For the last several hours I'd been thinking about a particular container of leftovers -- the ones that I would have taken to work yesterday if they hadn't had meat or it hadn't been Friday. I was going to eat them for lunch. They were mine. But first I was going to get the dishwasher going, because it's a busy day here with MrsDarwin singing at two confirmation masses and then the need to get the family to vigil mass since I'm heading out of town to a conference tomorrow, and I was going to be just that virtuous and efficient after having slept off the effects of writing till 2AM.
Just as I was finishing with the dishwasher, my son and heir strides into the kitchen, inspects the fridge, and takes out the coveted container of leftovers.
"Can I have this for lunch, Dad?"
I pains me. I wanted them. But I tell myself: I'm not going to be the kind of dad who makes his kids eat something else so he can enjoy all the treats. Even if I did finish the ice cream the other night when everyone including MrsDarwin was in bed. That was different. There wasn't enough to share anyway. There's probably something healthier I could eat for lunch anyway, and going to a conference always presents the danger of taking too much at the buffet line.
"Sure, son. I'll heat it up for you."
I felt good as I handed him the bowl, hot from the microwave. I felt like I was doing the right and generous thing. Maybe I'd eat a salad. I was just that virtuous.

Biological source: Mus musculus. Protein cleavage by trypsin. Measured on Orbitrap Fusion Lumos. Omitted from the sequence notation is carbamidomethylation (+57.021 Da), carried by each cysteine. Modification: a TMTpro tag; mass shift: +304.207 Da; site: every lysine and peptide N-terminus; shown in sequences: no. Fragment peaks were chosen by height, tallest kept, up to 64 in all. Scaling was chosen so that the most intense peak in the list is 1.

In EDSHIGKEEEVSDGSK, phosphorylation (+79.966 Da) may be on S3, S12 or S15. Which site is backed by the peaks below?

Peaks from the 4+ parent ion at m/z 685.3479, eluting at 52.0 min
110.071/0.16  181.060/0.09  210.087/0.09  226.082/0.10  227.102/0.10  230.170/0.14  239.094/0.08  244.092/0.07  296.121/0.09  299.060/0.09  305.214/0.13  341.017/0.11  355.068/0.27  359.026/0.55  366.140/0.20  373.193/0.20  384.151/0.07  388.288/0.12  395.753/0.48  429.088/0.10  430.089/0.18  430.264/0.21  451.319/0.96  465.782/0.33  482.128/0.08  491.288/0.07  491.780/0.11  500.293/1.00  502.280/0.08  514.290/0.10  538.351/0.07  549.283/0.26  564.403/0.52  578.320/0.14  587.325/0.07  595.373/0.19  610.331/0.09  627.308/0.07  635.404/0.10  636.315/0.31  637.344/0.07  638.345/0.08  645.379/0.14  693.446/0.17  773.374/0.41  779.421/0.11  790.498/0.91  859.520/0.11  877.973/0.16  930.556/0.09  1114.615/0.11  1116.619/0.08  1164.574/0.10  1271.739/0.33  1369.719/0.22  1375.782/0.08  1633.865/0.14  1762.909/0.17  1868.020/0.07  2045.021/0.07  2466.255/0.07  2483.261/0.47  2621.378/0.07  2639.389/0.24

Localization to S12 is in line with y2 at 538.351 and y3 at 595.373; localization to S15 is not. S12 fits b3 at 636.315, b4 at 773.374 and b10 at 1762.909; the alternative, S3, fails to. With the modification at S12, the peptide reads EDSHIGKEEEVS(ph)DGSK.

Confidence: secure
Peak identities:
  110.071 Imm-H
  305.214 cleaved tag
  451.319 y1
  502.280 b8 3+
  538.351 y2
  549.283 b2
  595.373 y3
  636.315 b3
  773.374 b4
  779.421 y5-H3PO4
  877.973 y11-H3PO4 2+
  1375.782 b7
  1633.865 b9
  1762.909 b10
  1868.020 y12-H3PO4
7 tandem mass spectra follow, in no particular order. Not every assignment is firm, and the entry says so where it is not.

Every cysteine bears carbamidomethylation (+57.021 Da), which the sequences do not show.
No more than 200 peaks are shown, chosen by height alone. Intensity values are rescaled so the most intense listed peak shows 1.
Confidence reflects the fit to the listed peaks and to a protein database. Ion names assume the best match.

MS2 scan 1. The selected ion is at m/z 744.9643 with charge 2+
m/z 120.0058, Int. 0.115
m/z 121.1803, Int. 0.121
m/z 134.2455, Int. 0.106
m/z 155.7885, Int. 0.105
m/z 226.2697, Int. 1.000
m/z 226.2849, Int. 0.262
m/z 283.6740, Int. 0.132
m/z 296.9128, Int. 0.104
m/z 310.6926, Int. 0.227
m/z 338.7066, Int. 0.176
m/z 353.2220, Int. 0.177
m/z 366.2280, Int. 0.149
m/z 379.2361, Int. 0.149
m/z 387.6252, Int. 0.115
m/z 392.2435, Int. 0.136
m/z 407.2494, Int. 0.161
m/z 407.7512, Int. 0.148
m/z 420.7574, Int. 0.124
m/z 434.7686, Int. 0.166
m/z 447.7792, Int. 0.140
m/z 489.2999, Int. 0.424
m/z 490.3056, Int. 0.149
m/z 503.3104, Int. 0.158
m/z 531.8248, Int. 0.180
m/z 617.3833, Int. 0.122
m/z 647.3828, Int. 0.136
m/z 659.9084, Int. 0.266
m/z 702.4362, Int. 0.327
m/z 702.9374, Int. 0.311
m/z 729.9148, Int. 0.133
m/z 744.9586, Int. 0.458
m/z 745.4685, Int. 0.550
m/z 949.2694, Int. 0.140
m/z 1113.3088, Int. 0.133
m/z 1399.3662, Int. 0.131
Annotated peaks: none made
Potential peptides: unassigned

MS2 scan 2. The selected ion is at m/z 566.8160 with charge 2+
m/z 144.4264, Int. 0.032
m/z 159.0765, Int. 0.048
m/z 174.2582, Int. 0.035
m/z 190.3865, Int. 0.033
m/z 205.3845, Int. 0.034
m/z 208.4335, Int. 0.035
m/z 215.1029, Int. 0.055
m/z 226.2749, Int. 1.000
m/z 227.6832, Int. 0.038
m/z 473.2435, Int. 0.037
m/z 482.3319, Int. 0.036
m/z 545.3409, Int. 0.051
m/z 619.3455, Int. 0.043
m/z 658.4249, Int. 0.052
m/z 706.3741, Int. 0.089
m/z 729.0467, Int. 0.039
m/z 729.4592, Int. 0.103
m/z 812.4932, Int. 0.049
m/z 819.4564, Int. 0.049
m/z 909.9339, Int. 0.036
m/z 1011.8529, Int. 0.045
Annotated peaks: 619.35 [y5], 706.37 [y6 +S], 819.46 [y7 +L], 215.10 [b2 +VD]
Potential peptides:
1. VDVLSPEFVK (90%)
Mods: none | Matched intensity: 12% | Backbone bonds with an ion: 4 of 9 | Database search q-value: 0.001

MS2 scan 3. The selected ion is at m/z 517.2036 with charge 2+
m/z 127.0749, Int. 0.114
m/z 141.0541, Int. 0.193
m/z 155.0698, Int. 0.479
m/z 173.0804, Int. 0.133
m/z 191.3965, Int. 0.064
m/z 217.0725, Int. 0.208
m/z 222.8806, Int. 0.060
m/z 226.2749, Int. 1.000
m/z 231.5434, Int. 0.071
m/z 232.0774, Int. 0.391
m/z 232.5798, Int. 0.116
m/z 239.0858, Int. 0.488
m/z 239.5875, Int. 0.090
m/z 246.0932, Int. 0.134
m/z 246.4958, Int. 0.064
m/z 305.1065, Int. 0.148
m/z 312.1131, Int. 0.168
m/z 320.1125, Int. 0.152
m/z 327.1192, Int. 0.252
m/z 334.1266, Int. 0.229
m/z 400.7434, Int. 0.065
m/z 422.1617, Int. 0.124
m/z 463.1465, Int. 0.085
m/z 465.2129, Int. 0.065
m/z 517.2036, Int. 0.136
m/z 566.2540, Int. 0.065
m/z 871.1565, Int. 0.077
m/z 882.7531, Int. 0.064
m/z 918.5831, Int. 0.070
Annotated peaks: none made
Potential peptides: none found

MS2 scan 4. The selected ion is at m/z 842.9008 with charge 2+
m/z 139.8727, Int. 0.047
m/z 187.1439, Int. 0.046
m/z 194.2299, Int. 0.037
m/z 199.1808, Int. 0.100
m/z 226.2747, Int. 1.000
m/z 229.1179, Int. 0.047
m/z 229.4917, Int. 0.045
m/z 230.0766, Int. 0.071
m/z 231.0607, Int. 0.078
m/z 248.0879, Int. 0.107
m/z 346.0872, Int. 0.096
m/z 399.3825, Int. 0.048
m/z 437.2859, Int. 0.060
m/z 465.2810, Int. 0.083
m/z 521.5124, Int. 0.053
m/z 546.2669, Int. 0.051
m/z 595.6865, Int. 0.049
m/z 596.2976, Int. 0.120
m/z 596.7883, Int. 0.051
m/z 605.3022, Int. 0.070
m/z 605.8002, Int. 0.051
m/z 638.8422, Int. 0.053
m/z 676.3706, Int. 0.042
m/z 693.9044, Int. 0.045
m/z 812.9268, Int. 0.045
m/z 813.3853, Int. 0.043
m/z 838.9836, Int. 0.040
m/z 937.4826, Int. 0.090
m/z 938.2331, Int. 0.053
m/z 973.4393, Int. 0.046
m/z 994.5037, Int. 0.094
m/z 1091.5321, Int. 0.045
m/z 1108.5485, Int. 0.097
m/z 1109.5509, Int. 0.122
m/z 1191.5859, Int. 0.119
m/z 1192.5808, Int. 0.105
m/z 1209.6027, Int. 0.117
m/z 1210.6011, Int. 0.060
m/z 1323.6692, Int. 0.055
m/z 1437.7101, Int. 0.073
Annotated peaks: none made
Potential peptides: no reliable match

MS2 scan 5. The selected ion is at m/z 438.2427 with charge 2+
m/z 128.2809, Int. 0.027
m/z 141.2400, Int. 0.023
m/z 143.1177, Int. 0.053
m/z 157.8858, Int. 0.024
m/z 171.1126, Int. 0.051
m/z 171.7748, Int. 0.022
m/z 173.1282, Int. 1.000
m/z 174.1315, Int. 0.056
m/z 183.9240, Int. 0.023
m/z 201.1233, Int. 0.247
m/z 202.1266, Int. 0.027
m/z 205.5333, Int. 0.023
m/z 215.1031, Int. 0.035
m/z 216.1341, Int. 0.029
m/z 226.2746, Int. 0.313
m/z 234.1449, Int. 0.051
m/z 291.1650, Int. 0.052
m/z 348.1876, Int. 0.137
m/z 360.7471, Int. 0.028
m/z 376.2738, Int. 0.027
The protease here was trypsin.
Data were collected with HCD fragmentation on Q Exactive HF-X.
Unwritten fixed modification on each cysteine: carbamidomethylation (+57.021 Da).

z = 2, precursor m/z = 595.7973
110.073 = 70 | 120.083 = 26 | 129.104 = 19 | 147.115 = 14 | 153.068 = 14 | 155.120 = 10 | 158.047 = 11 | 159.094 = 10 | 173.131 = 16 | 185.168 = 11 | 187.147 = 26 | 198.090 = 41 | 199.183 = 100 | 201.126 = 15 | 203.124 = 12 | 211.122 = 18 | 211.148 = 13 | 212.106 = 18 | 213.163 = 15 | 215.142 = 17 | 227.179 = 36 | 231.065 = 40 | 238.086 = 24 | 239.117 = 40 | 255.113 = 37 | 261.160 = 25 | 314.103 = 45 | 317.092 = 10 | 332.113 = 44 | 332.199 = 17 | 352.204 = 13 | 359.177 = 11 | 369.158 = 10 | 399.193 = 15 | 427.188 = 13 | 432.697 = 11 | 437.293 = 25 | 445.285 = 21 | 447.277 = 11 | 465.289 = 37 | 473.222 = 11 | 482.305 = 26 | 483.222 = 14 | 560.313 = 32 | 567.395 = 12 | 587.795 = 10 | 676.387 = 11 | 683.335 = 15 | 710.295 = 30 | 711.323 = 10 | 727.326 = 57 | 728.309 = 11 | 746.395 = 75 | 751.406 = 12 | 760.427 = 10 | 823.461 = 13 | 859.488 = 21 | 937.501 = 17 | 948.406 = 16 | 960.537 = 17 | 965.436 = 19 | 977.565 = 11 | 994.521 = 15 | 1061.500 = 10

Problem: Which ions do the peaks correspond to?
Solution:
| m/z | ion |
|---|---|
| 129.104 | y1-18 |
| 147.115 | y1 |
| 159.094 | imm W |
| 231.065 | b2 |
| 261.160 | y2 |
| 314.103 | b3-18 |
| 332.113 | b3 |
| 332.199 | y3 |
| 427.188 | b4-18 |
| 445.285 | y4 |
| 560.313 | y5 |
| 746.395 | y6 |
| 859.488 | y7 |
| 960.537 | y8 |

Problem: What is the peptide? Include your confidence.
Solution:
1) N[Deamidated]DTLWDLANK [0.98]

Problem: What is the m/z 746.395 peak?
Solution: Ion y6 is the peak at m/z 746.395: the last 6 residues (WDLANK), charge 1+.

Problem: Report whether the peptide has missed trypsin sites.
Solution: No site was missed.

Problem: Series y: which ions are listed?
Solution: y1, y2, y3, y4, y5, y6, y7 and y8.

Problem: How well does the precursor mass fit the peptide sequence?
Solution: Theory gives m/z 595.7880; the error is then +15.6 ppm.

The young man goes happily off with his bowl, eats two bites, then marches back into the kitchen and says, "I'm done. Can I have a popsicle now?"
I wasn't angry. The heavens had blessed me. Now I could eat the coveted leftovers even though I'd selflessly given them away. The reward of the just. I hurried off to give two more kids their sandwiches, already tasting those leftovers.
As I returned to the kitchen he had just finished scraping out his bowl into the trash, where it mingled with my morning coffee grounds.
"I cleaned my plate. Can I have the popsicle now?"
Rage that I should have just been selfish and eaten the leftovers myself. Rage that I was really being just about as selfish now. And rage that we ever let those damn freezer pops into the house that people have been harassing me about all morning.
Go, son, into the outer darkness! No, you may not have your popsicle now. You may have it when your father has recovered from the urge to strike you and when you have waited out the penance for your own hastiness and waste.
I was making peanut butter sandwiches for the last of the lunch crew.
"Where is Mommy?" demanded our youngest daughter, age four.
"She's upstairs nursing the baby before she has to go sing again."
The young lady collapsed on the floor wailing. "Why does she have to be up there? Why does she have to feed baby? I don't like baby! Why do we keep baby."
"We keep baby for the same reason we keep you, because we love you."
"But all he ever does is cry!!!" she screamed, kicking her heels against the floor.